Reforming subsidies can also contribute to climate change adaptation. There is already evidence that warming ocean temperatures are leading to fish stocks moving to higher latitudes and deeper waters. Healthy fish stocks are more resilient to the pressures of climate change than overfished stocks. To the extent that reforming subsidies contributes to healthier fish stocks, reform would help fish stocks and the broader ocean ecosystem to adapt gradually to changes driven by climate change, and therefore also provide communities that depend on fisheries for livelihoods with a longer timeframe to adapt to these changes.
Role of aid for trade
Aid for trade can contribute, in at least three ways, to supporting LDCs to redesign subsidy programmes and implement a new WTO agreement on fisheries subsidies.
First, aid for trade could help LDC governments to fully understand the exact implications of new WTO rules by looking at existing programmes and policies and mapping what needs to be changed, reformed or improved as a result of new disciplines – perhaps in the context of an examination of the fisheries sector and its role in economic diversification and trade-supported sustainable development.
Second, aid for trade could help governments and stakeholders to establish how to give effect to new disciplines, including identifying how to link subsidies policies with fisheries management decisions – for example phasing out subsidies for stocks that are overfished. Aid for trade, in this context, could complement other technical assistance that might be available to help strengthen fisheries management, for instance for stock assessment and better monitoring fishing in their waters.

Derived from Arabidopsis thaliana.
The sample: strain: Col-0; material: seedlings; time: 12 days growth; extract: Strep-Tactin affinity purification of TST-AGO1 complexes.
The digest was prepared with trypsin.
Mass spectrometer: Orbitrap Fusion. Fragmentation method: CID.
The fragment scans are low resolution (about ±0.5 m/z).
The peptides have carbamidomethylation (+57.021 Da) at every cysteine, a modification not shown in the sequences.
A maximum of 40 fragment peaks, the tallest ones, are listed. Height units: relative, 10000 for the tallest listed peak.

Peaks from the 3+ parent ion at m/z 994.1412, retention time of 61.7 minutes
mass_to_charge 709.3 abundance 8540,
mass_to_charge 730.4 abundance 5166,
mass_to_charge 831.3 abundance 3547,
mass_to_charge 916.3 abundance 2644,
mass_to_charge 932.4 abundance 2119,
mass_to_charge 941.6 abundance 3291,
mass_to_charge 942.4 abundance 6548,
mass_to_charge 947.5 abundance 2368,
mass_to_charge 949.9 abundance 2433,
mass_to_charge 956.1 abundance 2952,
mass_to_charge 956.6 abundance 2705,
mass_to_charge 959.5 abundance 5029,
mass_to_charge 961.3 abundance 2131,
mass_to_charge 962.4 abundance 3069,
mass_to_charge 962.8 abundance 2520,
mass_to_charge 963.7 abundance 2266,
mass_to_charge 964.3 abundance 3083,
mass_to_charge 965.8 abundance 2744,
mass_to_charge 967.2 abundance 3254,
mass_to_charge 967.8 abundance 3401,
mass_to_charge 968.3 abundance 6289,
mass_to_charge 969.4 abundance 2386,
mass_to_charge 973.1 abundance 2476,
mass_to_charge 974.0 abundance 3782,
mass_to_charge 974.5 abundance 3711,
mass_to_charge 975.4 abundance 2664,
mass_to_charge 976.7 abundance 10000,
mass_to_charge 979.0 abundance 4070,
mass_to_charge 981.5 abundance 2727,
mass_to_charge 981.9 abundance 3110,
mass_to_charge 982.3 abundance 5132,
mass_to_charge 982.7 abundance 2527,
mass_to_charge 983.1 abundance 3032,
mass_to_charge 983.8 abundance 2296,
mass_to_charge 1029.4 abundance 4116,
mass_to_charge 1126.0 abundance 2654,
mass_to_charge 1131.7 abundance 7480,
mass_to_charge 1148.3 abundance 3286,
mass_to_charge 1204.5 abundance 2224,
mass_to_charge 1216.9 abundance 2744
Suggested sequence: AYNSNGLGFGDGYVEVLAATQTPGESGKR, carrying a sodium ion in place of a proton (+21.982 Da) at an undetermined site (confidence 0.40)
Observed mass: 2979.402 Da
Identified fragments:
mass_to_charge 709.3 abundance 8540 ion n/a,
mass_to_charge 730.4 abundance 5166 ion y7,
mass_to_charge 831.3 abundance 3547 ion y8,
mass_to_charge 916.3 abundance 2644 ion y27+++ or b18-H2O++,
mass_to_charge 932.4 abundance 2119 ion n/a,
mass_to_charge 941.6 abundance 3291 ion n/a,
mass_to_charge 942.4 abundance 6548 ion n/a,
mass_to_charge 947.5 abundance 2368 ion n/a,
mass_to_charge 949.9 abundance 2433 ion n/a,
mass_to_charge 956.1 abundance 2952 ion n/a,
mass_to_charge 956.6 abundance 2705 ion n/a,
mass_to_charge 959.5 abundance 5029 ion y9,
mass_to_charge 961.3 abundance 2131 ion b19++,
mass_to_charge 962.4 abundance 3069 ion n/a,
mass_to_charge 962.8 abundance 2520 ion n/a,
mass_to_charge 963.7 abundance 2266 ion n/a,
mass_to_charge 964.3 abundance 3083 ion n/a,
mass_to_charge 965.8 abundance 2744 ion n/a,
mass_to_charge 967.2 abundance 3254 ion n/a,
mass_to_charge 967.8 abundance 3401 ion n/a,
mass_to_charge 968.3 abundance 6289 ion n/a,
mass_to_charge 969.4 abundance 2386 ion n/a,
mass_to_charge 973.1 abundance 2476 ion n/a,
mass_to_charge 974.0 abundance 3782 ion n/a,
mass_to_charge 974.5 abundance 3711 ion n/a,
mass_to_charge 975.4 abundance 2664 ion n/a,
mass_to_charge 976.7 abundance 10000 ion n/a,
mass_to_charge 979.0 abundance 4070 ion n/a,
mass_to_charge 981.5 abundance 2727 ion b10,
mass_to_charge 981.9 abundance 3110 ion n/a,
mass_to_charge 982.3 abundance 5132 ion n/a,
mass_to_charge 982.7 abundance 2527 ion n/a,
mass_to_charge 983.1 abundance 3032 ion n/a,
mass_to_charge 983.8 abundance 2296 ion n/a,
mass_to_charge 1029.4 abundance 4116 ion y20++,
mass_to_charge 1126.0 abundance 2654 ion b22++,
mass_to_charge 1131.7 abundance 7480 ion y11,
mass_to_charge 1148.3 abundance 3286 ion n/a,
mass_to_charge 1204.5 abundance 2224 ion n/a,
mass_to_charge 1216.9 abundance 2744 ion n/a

Third, aid for trade could be used to support subsidy reform pathways that help LDCs to comply with their new obligations under an eventual WTO agreement, while actively managing the impacts of reform on their most vulnerable communities. In particular, aid for trade could be used to help fishing communities in LDCs to address supply-side and infrastructure constraints, like storage and processing capacities, to help them add value to their catch before it is onsold, which could potentially help to support incomes through a period of subsidy transition.
Organisations like the International Institute for Sustainable Development (IISD), with an extensive track record of supporting countries to design subsidy reform pathways, will also be well-placed to help in this effort.
* Alice Tipping is Lead, Fisheries Subsidies at the International Institute for Sustainable Development. Tristan Irschlinger is a Policy Advisor, Fisheries Subsidies at the International Institute for Sustainable Development.
This policy series has been funded by the Australian Government through the Department of Foreign Affairs and Trade. The views expressed in this publication are the author’s alone and are not necessarily the views of the Australian Government.